Doha June 04 2021: The Supreme Committee for Delivery & Legacy (SC) and Gulf Organisation for Research & Development (GORD) have released a new report which outlines the sustainable waste management practices implemented at FIFA World Cup Qatar 2022™️ stadium construction sites.
The practices described in the report outline Qatar’s commitment to environmental sustainability and its plans to host the first carbon-neutral FIFA World Cup™️. They also highlight Qatar’s ambition to achieve sustainability certification under the Global Sustainability Assessment System (GSAS), which aims to improve a project’s environmental performance and promotes the reuse of waste at construction sites, recycling wherever possible and responsible disposal at authorised landfill facilities.
Engineer Bodour Al Meer (pictured at the top of this article), the SC’s Sustainability Director, said: “Minimising waste and increasing recycling is a key strategic objective of the Qatar 2022 Sustainability Strategy and we are proud of our achievements in this area.
“This report on waste management serves to document some of our best practices and share what we have learned so that other construction sites can be operated in similar ways and ideally achieve even higher rates of recycling.”
The Founding Chairman of GORD, Dr. Yousef Alhorr (pictured above), said: “All World Cup projects in Qatar have adopted unconventional measures to manage site waste and limit their carbon footprint during the construction phase. Guided by the GSAS framework, we have documented these best construction waste management practices. Through this report, we hope to benefit and support the entire construction community in its quest towards developing a sustainably built environment.”
Al Horr continued: “Embracing green practices on site presents a range of opportunities beyond the obvious benefit of preserving our ecosystem. Reusing and recycling construction materials, for instance, not only diverts waste from landfill but also cuts down the cost of new materials required for future use.”
The report follows the principles of the circular economy by outlining best practices linked with reducing, reusing and recycling. Starting with waste segregation, the document guides professionals through a hierarchy of various steps and aspects of the waste management cycle with field evidence collected from their implementation on stadium sites.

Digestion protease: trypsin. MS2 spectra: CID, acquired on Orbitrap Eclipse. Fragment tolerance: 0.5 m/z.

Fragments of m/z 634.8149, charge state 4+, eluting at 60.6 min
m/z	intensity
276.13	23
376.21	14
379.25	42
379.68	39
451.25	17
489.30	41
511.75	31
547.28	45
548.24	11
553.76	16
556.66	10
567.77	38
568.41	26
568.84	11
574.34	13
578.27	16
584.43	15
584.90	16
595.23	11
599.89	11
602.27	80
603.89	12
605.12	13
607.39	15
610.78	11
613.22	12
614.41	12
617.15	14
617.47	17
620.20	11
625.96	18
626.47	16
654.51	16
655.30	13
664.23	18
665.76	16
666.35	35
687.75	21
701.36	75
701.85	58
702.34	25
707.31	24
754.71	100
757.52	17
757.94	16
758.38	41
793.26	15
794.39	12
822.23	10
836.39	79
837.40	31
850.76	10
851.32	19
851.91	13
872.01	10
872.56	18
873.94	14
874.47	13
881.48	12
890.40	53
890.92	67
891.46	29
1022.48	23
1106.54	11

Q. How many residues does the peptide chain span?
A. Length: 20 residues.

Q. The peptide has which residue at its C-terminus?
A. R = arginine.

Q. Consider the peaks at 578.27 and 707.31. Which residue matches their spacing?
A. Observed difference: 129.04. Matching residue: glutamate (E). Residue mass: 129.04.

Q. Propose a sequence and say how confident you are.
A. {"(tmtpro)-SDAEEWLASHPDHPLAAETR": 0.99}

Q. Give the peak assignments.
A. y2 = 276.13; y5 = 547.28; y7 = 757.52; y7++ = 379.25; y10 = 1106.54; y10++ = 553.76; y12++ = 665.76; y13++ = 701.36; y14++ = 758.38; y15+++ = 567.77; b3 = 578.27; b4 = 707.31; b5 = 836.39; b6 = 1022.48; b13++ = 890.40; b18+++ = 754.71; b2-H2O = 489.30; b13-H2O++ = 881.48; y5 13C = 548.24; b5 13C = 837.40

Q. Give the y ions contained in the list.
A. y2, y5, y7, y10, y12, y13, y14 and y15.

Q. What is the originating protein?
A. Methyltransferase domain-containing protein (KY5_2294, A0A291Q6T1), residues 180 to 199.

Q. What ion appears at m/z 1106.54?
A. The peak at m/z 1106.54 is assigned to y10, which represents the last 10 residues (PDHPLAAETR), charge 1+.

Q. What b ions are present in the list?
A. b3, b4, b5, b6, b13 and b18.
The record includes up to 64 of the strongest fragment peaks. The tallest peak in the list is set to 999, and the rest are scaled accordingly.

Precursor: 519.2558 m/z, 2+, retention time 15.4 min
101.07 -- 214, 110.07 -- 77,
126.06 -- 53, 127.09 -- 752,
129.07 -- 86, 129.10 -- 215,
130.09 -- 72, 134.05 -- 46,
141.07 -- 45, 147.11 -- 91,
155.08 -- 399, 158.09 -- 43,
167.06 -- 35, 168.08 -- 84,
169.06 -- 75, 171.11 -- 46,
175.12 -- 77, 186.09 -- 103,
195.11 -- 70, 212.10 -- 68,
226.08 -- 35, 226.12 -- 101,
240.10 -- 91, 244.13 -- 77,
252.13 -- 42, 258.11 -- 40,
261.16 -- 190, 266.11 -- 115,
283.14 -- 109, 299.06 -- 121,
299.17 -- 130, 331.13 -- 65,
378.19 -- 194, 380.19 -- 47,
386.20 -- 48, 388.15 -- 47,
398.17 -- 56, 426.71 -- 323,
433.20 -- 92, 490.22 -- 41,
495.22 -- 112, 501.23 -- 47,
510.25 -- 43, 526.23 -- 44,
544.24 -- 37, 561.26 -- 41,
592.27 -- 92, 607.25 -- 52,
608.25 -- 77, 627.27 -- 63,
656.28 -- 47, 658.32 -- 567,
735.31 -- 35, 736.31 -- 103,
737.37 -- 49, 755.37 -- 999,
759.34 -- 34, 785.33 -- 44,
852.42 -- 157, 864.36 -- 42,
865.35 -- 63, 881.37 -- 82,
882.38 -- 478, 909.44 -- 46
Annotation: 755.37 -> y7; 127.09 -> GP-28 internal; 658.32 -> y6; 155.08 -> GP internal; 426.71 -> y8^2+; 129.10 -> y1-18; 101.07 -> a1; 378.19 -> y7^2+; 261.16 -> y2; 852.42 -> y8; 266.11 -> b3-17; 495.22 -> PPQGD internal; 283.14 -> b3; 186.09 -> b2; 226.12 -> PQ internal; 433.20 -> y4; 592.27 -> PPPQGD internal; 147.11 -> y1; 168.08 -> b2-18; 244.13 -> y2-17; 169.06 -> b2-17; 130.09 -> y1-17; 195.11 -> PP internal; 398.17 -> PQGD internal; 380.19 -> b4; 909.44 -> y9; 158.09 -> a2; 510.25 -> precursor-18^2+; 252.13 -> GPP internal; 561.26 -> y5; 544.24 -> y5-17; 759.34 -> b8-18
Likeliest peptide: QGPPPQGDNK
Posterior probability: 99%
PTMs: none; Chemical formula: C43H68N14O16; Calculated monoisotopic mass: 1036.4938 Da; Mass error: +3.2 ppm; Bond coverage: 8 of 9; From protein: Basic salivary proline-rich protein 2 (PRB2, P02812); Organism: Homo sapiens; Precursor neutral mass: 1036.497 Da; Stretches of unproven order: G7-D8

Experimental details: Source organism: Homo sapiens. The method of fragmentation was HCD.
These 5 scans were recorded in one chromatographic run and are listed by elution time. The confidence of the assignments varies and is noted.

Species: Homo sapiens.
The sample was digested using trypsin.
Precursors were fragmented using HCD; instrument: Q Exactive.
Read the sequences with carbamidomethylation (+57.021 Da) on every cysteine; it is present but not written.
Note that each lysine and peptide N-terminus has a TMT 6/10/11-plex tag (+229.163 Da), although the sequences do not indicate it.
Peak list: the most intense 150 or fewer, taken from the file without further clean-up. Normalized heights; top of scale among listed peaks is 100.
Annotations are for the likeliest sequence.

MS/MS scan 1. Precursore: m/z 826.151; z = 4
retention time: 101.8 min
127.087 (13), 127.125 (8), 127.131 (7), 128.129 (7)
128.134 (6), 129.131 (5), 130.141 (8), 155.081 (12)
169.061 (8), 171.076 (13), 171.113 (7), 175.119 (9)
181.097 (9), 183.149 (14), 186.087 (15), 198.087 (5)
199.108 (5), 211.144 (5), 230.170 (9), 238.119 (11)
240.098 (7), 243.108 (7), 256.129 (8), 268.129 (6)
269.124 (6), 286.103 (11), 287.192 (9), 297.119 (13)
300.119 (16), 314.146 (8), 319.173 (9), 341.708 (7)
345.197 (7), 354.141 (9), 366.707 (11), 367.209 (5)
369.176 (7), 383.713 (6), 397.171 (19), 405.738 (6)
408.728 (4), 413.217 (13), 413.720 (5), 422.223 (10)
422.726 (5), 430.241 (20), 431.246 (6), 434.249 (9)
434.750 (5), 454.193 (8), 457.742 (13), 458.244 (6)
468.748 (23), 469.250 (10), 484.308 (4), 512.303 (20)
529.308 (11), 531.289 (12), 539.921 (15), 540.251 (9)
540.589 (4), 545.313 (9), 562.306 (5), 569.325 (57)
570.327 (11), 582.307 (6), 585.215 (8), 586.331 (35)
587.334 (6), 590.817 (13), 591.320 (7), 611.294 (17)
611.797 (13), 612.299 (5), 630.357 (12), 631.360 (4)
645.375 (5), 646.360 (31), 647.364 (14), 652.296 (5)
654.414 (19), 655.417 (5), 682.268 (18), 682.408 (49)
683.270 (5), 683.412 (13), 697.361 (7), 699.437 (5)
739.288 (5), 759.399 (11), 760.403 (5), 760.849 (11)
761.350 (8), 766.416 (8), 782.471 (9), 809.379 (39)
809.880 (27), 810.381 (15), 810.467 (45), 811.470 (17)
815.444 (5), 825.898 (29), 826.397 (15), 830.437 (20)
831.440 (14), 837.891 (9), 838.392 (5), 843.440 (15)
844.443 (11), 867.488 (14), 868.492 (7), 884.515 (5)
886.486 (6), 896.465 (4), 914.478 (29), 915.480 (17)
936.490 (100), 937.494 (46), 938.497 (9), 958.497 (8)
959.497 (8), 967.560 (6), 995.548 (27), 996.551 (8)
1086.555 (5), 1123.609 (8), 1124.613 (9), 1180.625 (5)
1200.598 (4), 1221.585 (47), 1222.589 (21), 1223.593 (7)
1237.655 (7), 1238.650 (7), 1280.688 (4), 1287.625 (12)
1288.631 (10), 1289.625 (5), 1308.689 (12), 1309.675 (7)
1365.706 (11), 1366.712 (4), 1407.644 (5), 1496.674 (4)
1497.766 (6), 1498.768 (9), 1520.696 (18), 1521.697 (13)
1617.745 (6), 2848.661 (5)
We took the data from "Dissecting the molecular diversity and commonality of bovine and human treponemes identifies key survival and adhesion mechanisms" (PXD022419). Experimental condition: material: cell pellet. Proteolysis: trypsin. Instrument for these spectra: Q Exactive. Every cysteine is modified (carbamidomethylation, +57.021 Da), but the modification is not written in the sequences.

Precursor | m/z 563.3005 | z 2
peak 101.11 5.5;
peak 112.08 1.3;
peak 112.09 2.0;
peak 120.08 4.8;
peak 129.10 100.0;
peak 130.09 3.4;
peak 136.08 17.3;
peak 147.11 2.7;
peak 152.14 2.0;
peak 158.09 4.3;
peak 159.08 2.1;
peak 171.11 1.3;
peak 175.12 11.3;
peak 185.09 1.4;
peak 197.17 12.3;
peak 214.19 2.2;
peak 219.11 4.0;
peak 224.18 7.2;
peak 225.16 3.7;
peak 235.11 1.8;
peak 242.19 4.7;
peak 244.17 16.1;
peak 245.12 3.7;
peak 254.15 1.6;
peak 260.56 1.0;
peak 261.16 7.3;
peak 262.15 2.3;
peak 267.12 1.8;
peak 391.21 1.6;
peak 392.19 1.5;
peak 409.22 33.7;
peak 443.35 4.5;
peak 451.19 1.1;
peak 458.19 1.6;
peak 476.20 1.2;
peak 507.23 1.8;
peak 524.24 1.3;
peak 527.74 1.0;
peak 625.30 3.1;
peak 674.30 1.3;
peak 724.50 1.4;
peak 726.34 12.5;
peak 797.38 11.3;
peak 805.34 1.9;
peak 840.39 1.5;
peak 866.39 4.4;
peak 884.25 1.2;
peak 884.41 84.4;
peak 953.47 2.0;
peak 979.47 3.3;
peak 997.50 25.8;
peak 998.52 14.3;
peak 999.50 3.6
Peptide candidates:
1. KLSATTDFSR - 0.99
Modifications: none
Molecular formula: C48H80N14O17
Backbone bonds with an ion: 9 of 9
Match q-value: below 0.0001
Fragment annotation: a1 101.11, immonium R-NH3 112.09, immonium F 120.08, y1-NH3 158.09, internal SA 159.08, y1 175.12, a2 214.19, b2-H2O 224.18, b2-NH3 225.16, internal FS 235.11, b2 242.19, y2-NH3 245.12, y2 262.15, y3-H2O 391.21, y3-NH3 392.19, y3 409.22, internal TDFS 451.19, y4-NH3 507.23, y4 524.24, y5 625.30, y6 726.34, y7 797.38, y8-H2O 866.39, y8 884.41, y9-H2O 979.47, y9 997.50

Qatar 2022 stadiums have implemented world-class waste management practices by ensuring proper waste segregation, sorting and storing; through facilities available on site, and by outsourcing authorised licensed waste subcontractors to handle and transfer different types of recyclable wastes from construction sites to their correct destinations.
The stadium sites collectively diverted 79% of solid waste from landfill through reuse and recycling practices. Ninety per cent of the waste generated at Al Janoub Stadium and 84% generated at Ahmad Bin Ali Stadium was either reused or recycled. For the ongoing Ras Abu Aboud Stadium project, the share of waste diverted so far is around 95%. The diverted waste from the four other stadiums ranges between 72% and 80%.
The report estimates the amount of waste generated at each site, with the data assisting in planning the required setup for waste management and reduction. Some of these calculations include the generated waste per gross floor area, daily generated food waste per worker and percentage of different waste streams.
The report also outlines the various challenges of waste management in relation to major construction projects, including the requirement to allocate ample space, labour and machinery to the project. In addition, the report outlines the importance of awareness programmes and implementing waste documentation tracking systems.
This is the latest report published by the SC and GORD. The two organisations previously teamed up to produce the Dust Management Best Practices for Construction Sites report, which also focused on Qatar 2022 stadiums.